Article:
Me and my brother write a lot of fiction. Like in Bellyache, obviously. I don’t kill people.

That’s a relief.

Right? But you can put yourself in a character or a situation you would not normally be in. You don’t have to be in love to write a love song. You don’t have to kill somebody to write a song about killing somebody. It’s like jumping into another world.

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Billie Eilish / Instagram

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The singer says she’s been approached to write songs for other people after her own music got noticed

So do you consider it like acting? Or do you really want to murder someone, but haven’t got round to it yet?

Yikes! Maybe…

But both of my parents are actors, and I was in plays when I was younger. Then I went to an audition and I came back going, “I hate this. I’m not doing this ever again.”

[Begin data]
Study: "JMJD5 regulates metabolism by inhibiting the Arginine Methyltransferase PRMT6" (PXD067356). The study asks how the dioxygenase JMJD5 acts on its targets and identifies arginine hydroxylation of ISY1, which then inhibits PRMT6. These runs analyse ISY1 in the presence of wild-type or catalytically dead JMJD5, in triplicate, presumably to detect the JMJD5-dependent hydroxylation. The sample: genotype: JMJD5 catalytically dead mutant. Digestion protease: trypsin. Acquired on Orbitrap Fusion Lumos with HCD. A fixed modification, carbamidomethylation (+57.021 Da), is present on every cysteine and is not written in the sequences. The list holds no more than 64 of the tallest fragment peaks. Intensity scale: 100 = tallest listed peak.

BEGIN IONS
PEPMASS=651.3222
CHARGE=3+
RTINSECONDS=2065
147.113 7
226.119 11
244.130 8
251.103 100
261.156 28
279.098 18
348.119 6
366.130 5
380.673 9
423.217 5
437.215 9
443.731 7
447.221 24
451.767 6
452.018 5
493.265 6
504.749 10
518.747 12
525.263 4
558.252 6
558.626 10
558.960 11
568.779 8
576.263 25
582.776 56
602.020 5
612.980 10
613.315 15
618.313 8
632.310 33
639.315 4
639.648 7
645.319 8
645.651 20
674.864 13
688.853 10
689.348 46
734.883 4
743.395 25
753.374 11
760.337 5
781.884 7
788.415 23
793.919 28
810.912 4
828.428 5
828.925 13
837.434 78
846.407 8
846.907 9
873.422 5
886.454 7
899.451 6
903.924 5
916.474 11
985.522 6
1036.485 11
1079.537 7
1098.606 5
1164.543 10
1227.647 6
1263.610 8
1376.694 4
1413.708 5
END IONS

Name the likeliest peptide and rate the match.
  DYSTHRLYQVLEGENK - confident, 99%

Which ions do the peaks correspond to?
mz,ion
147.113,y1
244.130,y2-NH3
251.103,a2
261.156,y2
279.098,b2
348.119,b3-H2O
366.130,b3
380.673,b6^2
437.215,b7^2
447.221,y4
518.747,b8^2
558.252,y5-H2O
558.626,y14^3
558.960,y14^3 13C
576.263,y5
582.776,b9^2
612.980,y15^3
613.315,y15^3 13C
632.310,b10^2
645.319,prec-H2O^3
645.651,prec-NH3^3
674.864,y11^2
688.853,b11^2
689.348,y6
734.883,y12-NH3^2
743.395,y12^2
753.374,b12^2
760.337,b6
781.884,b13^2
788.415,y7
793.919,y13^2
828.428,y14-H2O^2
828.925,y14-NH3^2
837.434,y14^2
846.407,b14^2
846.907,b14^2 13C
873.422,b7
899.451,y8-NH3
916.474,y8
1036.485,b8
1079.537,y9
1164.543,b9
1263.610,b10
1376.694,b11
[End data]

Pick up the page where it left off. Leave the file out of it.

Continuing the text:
What happened at that audition?

Some lame stuff, dude.

But it’s just fun to get to tell a story [in a song]. If you just write about things you’ve been through, you might get to a point where you go, “I don’t feel like this any more, so it’s not worth pursuing”.

No. No. It’s especially worth it.

What’s the lyric you’re proudest of?

Well, I wrote Bellyache with my brother, and he wrote Ocean Eyes, and we have a ton of other songs on the EP that I’m really excited about.

Do you find you write better with him than anyone else?

We’ve had sessions with artists and writers and producers and not that those sessions were bad, but when we write, just us together, it’s so much more raw, I guess. And straight from the heart.

Tell me how Bellyache came to be…

I wasn’t like, “Let’s write a song about killing someone!”. We were sitting in my garage rehearsing for a show with my brother’s friends. Finneas started riffing on the guitar, and one of them started playing on the piano, and I sang the first line – “Sitting all alone, with a mouthful of gum in the driveway”.

Then my brother sang, “My friends aren’t far, in the back of the car” and I was like “Lay their bodies,” like I had killed them. And he just said, “Woah, that’s so cool!”.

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Interscope Records